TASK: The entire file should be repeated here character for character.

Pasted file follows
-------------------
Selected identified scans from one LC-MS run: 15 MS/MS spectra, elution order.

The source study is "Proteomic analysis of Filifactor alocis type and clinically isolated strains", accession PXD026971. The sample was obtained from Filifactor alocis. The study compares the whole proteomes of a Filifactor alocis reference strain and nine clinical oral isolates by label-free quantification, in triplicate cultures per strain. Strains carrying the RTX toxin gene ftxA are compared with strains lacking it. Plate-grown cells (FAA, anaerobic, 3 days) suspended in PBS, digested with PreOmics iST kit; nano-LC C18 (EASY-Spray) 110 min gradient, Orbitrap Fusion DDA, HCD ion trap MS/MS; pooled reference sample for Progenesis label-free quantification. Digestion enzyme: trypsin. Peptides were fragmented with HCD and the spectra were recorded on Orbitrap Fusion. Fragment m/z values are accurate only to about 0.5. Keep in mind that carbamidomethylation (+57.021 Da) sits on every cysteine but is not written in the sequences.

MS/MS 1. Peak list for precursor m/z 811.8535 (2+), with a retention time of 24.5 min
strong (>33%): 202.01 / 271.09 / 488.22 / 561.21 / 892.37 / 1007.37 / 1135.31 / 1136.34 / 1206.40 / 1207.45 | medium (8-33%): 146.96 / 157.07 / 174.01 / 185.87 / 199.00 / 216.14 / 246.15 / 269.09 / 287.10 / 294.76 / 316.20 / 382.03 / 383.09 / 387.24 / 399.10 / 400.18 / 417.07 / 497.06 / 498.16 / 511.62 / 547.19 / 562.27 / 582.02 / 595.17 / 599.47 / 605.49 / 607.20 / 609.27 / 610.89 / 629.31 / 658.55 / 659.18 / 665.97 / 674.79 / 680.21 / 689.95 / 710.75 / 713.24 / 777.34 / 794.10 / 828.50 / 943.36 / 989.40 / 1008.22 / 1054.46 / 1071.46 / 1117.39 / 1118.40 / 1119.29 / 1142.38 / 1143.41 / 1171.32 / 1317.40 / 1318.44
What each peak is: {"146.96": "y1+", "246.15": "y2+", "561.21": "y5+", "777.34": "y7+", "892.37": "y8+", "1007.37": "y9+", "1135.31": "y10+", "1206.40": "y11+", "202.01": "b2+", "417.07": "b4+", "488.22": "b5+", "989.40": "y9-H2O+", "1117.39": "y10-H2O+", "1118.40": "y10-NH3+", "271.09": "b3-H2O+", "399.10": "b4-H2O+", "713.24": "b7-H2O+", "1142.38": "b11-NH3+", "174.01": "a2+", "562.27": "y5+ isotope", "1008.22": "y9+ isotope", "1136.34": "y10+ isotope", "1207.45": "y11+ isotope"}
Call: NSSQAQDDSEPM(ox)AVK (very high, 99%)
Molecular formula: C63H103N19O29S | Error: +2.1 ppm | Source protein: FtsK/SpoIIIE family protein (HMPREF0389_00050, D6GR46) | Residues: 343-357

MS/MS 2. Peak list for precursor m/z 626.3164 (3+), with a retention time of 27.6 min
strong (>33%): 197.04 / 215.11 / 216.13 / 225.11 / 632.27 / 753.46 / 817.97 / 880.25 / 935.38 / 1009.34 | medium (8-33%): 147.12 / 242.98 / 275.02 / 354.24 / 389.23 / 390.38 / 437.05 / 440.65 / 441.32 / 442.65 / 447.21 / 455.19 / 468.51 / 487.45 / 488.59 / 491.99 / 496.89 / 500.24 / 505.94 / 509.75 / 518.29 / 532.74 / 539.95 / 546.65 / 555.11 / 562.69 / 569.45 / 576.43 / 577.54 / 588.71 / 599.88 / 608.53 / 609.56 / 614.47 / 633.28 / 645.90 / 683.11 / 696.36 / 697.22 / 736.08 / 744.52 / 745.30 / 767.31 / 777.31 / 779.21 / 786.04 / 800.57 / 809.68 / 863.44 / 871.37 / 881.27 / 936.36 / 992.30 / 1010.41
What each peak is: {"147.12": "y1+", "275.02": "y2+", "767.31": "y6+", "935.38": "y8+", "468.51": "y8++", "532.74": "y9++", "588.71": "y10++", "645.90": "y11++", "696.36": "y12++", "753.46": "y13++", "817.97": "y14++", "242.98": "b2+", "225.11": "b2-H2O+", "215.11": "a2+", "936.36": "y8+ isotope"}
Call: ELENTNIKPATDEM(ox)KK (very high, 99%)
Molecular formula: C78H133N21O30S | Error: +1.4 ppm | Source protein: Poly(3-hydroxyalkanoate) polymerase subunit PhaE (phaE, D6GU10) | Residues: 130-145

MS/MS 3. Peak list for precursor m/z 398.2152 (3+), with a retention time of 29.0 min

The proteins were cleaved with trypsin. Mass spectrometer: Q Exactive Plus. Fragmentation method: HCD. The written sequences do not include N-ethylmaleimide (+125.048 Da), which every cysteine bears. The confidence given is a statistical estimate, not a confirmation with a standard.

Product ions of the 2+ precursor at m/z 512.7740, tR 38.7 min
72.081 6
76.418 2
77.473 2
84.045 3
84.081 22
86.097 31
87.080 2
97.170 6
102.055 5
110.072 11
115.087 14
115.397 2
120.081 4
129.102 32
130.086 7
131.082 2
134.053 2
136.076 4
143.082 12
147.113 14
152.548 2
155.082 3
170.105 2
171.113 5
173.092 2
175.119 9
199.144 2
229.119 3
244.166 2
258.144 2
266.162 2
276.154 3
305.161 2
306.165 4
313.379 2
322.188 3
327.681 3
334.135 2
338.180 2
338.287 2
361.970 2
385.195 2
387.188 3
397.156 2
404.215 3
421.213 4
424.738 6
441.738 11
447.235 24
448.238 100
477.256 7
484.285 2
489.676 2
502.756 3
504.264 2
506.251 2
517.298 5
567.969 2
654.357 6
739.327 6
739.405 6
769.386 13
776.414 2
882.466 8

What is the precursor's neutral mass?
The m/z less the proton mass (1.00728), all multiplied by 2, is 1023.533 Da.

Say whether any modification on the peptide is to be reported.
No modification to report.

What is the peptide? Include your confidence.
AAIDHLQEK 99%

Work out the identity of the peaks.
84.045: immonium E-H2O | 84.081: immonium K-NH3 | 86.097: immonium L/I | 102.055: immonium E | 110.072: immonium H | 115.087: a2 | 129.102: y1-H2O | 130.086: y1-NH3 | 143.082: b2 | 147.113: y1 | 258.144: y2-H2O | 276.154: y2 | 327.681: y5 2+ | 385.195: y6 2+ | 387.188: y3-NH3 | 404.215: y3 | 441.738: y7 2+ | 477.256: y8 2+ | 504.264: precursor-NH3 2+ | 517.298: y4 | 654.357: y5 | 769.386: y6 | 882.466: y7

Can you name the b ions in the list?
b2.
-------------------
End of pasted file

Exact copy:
Selected identified scans from one LC-MS run: 15 MS/MS spectra, elution order.

The source study is "Proteomic analysis of Filifactor alocis type and clinically isolated strains", accession PXD026971. The sample was obtained from Filifactor alocis. The study compares the whole proteomes of a Filifactor alocis reference strain and nine clinical oral isolates by label-free quantification, in triplicate cultures per strain. Strains carrying the RTX toxin gene ftxA are compared with strains lacking it. Plate-grown cells (FAA, anaerobic, 3 days) suspended in PBS, digested with PreOmics iST kit; nano-LC C18 (EASY-Spray) 110 min gradient, Orbitrap Fusion DDA, HCD ion trap MS/MS; pooled reference sample for Progenesis label-free quantification. Digestion enzyme: trypsin. Peptides were fragmented with HCD and the spectra were recorded on Orbitrap Fusion. Fragment m/z values are accurate only to about 0.5. Keep in mind that carbamidomethylation (+57.021 Da) sits on every cysteine but is not written in the sequences.

MS/MS 1. Peak list for precursor m/z 811.8535 (2+), with a retention time of 24.5 min
strong (>33%): 202.01 / 271.09 / 488.22 / 561.21 / 892.37 / 1007.37 / 1135.31 / 1136.34 / 1206.40 / 1207.45 | medium (8-33%): 146.96 / 157.07 / 174.01 / 185.87 / 199.00 / 216.14 / 246.15 / 269.09 / 287.10 / 294.76 / 316.20 / 382.03 / 383.09 / 387.24 / 399.10 / 400.18 / 417.07 / 497.06 / 498.16 / 511.62 / 547.19 / 562.27 / 582.02 / 595.17 / 599.47 / 605.49 / 607.20 / 609.27 / 610.89 / 629.31 / 658.55 / 659.18 / 665.97 / 674.79 / 680.21 / 689.95 / 710.75 / 713.24 / 777.34 / 794.10 / 828.50 / 943.36 / 989.40 / 1008.22 / 1054.46 / 1071.46 / 1117.39 / 1118.40 / 1119.29 / 1142.38 / 1143.41 / 1171.32 / 1317.40 / 1318.44
What each peak is: {"146.96": "y1+", "246.15": "y2+", "561.21": "y5+", "777.34": "y7+", "892.37": "y8+", "1007.37": "y9+", "1135.31": "y10+", "1206.40": "y11+", "202.01": "b2+", "417.07": "b4+", "488.22": "b5+", "989.40": "y9-H2O+", "1117.39": "y10-H2O+", "1118.40": "y10-NH3+", "271.09": "b3-H2O+", "399.10": "b4-H2O+", "713.24": "b7-H2O+", "1142.38": "b11-NH3+", "174.01": "a2+", "562.27": "y5+ isotope", "1008.22": "y9+ isotope", "1136.34": "y10+ isotope", "1207.45": "y11+ isotope"}
Call: NSSQAQDDSEPM(ox)AVK (very high, 99%)
Molecular formula: C63H103N19O29S | Error: +2.1 ppm | Source protein: FtsK/SpoIIIE family protein (HMPREF0389_00050, D6GR46) | Residues: 343-357

MS/MS 2. Peak list for precursor m/z 626.3164 (3+), with a retention time of 27.6 min
strong (>33%): 197.04 / 215.11 / 216.13 / 225.11 / 632.27 / 753.46 / 817.97 / 880.25 / 935.38 / 1009.34 | medium (8-33%): 147.12 / 242.98 / 275.02 / 354.24 / 389.23 / 390.38 / 437.05 / 440.65 / 441.32 / 442.65 / 447.21 / 455.19 / 468.51 / 487.45 / 488.59 / 491.99 / 496.89 / 500.24 / 505.94 / 509.75 / 518.29 / 532.74 / 539.95 / 546.65 / 555.11 / 562.69 / 569.45 / 576.43 / 577.54 / 588.71 / 599.88 / 608.53 / 609.56 / 614.47 / 633.28 / 645.90 / 683.11 / 696.36 / 697.22 / 736.08 / 744.52 / 745.30 / 767.31 / 777.31 / 779.21 / 786.04 / 800.57 / 809.68 / 863.44 / 871.37 / 881.27 / 936.36 / 992.30 / 1010.41
What each peak is: {"147.12": "y1+", "275.02": "y2+", "767.31": "y6+", "935.38": "y8+", "468.51": "y8++", "532.74": "y9++", "588.71": "y10++", "645.90": "y11++", "696.36": "y12++", "753.46": "y13++", "817.97": "y14++", "242.98": "b2+", "225.11": "b2-H2O+", "215.11": "a2+", "936.36": "y8+ isotope"}
Call: ELENTNIKPATDEM(ox)KK (very high, 99%)
Molecular formula: C78H133N21O30S | Error: +1.4 ppm | Source protein: Poly(3-hydroxyalkanoate) polymerase subunit PhaE (phaE, D6GU10) | Residues: 130-145

MS/MS 3. Peak list for precursor m/z 398.2152 (3+), with a retention time of 29.0 min

The proteins were cleaved with trypsin. Mass spectrometer: Q Exactive Plus. Fragmentation method: HCD. The written sequences do not include N-ethylmaleimide (+125.048 Da), which every cysteine bears. The confidence given is a statistical estimate, not a confirmation with a standard.

Product ions of the 2+ precursor at m/z 512.7740, tR 38.7 min
72.081 6
76.418 2
77.473 2
84.045 3
84.081 22
86.097 31
87.080 2
97.170 6
102.055 5
110.072 11
115.087 14
115.397 2
120.081 4
129.102 32
130.086 7
131.082 2
134.053 2
136.076 4
143.082 12
147.113 14
152.548 2
155.082 3
170.105 2
171.113 5
173.092 2
175.119 9
199.144 2
229.119 3
244.166 2
258.144 2
266.162 2
276.154 3
305.161 2
306.165 4
313.379 2
322.188 3
327.681 3
334.135 2
338.180 2
338.287 2
361.970 2
385.195 2
387.188 3
397.156 2
404.215 3
421.213 4
424.738 6
441.738 11
447.235 24
448.238 100
477.256 7
484.285 2
489.676 2
502.756 3
504.264 2
506.251 2
517.298 5
567.969 2
654.357 6
739.327 6
739.405 6
769.386 13
776.414 2
882.466 8

What is the precursor's neutral mass?
The m/z less the proton mass (1.00728), all multiplied by 2, is 1023.533 Da.

Say whether any modification on the peptide is to be reported.
No modification to report.

What is the peptide? Include your confidence.
AAIDHLQEK 99%

Work out the identity of the peaks.
84.045: immonium E-H2O | 84.081: immonium K-NH3 | 86.097: immonium L/I | 102.055: immonium E | 110.072: immonium H | 115.087: a2 | 129.102: y1-H2O | 130.086: y1-NH3 | 143.082: b2 | 147.113: y1 | 258.144: y2-H2O | 276.154: y2 | 327.681: y5 2+ | 385.195: y6 2+ | 387.188: y3-NH3 | 404.215: y3 | 441.738: y7 2+ | 477.256: y8 2+ | 504.264: precursor-NH3 2+ | 517.298: y4 | 654.357: y5 | 769.386: y6 | 882.466: y7

Can you name the b ions in the list?
b2.